Television Deals Do Not Equal Wins In College Football
On April 18, Notre Dame announced an extension of its TV deal with NBC through the 2025 season. It’s reportedly worth about $15 million a year.
Just a few days earlier, The ACC announced that all of its member schools signed their media rights over to the conference. The grant ensures that a school leaving the conference will still owe their television revenues to the ACC through 2027. Now that the conference owns all of the rights, it is able to begin work on launching its own cable network. Revenues will reach the nine-figure range.
Also scheduled for that week was the announcement of a new 24-hour television network between ESPN and the SEC that would generate around $400 million in annual revenue, but the announcement was rightfully postponed due to the events surrounding the Boston Marathon bombings.
When it comes to college football, maximizing television revenues has become more important than bringing in top-ranked recruiting classes.
Because television deals and cable networks are a great way to make a ton of money. Just ask the Big 10.
Forbes named the Big 10 the most valuable conference in college sports, and it certainly wasn't because of the $40 million it made from bowl games. The Big Ten Network printed $250 million for the conference and Forbes also anticipates that the addition of Maryland and Rutgers will generate another $100 million when they join in 2014. Not because of their storied football programs, mind you, but because of the number of television sets in the New York City and Washington, D.C. markets.
It’s almost as if the only thing these not-for-profit institutions care about is making money!
But before the Fighting Irish, the SEC and the ACC offer up high fives to each other for their financial accomplishments, they would do well to take note of one critical fact: college football isn’t Major League Baseball and the Big 10 isn’t the New York Yankees. The team with the biggest checkbook to balance hasn’t been the one holding the crystal football at the end of the year.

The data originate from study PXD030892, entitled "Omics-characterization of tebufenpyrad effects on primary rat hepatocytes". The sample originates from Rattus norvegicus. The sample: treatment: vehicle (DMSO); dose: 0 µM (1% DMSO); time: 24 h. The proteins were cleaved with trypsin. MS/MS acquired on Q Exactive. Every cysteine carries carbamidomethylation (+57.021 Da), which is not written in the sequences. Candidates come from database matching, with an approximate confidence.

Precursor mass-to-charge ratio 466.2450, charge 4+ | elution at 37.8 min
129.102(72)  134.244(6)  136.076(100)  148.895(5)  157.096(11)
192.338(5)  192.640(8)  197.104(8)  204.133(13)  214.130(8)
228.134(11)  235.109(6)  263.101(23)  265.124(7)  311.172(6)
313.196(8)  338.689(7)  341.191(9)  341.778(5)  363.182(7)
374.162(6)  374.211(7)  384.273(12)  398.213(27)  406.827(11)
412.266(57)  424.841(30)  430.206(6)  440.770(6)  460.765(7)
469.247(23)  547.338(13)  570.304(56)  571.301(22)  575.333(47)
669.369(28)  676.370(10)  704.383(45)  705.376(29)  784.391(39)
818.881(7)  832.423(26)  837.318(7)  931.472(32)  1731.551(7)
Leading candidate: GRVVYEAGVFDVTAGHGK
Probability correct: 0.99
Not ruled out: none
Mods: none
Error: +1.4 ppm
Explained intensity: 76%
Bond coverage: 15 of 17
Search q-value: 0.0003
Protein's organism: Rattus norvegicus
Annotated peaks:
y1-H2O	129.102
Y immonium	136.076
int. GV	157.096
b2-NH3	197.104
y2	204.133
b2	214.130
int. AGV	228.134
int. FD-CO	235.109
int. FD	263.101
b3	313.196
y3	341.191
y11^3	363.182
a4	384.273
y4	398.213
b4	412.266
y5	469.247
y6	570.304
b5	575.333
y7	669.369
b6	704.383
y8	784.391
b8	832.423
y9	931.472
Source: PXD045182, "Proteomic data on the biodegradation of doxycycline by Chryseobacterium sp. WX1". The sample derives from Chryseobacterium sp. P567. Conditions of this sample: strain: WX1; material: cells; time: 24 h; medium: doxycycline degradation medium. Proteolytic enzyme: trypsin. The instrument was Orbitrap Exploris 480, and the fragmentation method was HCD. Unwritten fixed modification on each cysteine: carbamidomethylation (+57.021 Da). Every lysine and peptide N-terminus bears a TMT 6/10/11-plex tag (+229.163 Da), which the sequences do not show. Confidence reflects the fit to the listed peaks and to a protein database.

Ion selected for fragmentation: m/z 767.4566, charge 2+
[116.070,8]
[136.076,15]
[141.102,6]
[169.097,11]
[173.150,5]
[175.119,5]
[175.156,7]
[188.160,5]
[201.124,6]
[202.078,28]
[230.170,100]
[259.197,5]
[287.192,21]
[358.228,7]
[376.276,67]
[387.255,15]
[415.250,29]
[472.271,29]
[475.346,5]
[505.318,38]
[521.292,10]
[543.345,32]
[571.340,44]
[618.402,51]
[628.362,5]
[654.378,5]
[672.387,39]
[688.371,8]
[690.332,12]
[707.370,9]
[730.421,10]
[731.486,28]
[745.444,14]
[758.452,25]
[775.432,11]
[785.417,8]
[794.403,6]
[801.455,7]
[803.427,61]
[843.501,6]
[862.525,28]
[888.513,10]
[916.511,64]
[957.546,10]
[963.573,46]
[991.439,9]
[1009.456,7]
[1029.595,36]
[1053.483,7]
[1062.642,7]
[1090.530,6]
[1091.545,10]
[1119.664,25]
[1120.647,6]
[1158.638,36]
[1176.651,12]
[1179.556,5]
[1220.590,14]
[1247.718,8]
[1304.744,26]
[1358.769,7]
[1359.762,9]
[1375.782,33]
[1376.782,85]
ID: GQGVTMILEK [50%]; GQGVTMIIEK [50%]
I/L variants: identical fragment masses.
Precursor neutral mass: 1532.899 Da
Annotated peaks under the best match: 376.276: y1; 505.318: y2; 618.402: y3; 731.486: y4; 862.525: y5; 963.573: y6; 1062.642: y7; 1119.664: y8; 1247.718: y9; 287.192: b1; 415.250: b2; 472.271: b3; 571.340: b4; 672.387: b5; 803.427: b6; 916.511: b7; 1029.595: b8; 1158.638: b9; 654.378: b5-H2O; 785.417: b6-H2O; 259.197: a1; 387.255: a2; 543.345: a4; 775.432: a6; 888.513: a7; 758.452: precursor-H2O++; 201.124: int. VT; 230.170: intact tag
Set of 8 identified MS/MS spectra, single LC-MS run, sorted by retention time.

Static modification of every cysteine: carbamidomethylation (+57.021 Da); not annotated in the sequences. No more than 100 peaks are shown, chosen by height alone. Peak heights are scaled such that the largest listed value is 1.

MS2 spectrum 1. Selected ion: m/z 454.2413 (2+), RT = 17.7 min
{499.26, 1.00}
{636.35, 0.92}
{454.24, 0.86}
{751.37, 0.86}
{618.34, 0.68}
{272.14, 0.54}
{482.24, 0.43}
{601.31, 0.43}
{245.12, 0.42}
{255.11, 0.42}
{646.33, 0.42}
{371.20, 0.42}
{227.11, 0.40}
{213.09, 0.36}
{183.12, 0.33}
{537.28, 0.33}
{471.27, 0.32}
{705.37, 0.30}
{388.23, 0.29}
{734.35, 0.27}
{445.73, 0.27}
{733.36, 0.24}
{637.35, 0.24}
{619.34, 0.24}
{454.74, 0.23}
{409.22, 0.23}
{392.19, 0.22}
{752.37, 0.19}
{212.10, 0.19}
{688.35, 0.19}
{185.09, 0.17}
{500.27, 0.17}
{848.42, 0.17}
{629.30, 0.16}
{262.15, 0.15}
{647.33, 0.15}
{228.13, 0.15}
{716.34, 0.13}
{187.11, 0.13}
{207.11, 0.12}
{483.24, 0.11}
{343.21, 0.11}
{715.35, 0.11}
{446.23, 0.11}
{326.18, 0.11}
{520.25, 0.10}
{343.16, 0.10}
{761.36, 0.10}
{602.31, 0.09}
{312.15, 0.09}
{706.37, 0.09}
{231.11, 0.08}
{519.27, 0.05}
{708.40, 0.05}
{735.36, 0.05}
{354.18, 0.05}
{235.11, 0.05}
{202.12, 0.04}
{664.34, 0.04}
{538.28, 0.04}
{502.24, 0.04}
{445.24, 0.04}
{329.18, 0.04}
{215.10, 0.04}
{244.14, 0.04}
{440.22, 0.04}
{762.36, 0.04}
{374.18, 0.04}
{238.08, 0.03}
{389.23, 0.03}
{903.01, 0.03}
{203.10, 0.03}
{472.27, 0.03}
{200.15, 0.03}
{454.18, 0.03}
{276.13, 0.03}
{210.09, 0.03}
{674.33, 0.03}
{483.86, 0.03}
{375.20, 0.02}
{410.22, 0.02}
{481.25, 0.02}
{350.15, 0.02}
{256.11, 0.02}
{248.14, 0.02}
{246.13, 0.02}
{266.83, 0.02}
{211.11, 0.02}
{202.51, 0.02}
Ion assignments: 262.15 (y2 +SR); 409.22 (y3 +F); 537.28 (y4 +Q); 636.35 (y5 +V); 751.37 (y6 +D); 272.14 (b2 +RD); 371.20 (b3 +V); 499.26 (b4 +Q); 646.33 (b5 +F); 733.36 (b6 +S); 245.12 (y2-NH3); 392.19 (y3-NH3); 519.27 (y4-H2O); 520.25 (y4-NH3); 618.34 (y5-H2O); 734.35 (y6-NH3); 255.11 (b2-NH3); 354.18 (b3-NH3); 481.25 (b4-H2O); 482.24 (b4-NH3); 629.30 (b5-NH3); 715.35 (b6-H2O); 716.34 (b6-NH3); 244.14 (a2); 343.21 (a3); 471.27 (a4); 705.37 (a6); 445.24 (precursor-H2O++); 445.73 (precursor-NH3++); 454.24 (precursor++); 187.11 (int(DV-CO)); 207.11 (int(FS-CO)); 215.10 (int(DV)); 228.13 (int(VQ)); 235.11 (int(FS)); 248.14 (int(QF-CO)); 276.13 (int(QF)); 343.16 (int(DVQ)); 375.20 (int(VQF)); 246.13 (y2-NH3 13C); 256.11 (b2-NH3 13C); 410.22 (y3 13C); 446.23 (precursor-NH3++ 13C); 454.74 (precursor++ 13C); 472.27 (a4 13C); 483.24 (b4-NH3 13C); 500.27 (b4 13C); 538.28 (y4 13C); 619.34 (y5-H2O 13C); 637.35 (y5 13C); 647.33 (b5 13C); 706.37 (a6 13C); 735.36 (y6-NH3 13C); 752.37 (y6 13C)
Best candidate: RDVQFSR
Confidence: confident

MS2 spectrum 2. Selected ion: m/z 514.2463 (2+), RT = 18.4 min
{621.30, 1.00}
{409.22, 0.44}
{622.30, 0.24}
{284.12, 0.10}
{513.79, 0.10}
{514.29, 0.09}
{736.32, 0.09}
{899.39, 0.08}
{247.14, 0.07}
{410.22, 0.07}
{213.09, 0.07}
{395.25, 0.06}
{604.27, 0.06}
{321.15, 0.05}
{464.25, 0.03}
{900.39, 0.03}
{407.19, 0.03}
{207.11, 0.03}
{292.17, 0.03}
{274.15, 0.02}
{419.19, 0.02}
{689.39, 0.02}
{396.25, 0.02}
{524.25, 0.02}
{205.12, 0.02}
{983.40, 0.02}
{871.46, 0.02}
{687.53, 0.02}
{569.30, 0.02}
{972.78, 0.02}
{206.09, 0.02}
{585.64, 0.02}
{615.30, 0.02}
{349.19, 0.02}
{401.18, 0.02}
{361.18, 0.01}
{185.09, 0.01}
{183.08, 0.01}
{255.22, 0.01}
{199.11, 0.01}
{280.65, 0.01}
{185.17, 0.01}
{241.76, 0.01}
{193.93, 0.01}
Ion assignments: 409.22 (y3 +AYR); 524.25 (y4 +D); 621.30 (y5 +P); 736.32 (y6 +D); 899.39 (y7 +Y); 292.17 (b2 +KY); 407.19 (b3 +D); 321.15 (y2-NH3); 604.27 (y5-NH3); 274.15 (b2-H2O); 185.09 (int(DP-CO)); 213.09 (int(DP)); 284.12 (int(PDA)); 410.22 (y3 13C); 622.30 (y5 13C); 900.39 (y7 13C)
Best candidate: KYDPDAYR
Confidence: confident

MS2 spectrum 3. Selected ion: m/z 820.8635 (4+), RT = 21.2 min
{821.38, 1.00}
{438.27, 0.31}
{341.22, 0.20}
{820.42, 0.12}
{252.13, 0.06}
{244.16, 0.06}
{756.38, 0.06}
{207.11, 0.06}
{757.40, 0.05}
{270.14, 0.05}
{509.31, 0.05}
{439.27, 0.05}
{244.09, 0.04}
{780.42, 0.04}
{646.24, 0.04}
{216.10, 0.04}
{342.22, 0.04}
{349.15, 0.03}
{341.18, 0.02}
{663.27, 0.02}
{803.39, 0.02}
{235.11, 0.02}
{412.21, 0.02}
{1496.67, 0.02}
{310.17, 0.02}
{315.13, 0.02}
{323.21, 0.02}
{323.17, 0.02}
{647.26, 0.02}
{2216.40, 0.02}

Since the Big Ten Network launched in 2007, the conference hasn’t exactly set the world on fire. In fact, a case can be made that the Big 10 has regressed. The only member of the Big 10 to make a national championship game appearance in the last five years was Ohio State in 2007, where it lost to LSU 38-24. The Buckeyes also boast a 12-0 record from last season, but a post-season ban kept them out of title contention.
Michigan, one of the conference cornerstones, is only now starting to recover from the ill-fated Rich Rodriguez era, but they showed how close they are to the nation’s elite when Alabama beat them down 41-14 in the 2012 season opener.
The Big 10 isn't alone. Since inking their first television deal with NBC, Notre Dame hasn’t done a bang-up job of waking up the echoes. The Irish managed six 10-win seasons and compiled a 5-11 record in bowl games over 22 seasons on network television. They’ve only been in the national championship discussion twice (1993 and 2012) and after the Alabama massacre, I’ve yet to find a fan or alum that wants to even discuss last season.
The truth is, until colleges can — ahem — legally pay big money to their players, huge revenue streams won’t automatically translate to wins. All it will guarantee is bigger salaries for coaches, nicer luxury boxes and bigger stadium additions. Hopefully it also contributes to bigger general scholarship funds and more modern research facilities as well, since we’re talking about colleges and all.
So to all the institutions that just signed up for fat new pay days, go ahead and celebrate. You’ll be able to show off how much money you made at the BCS commissioners' meeting next year. You just might not be able to do it with a national championship trophy in your hands.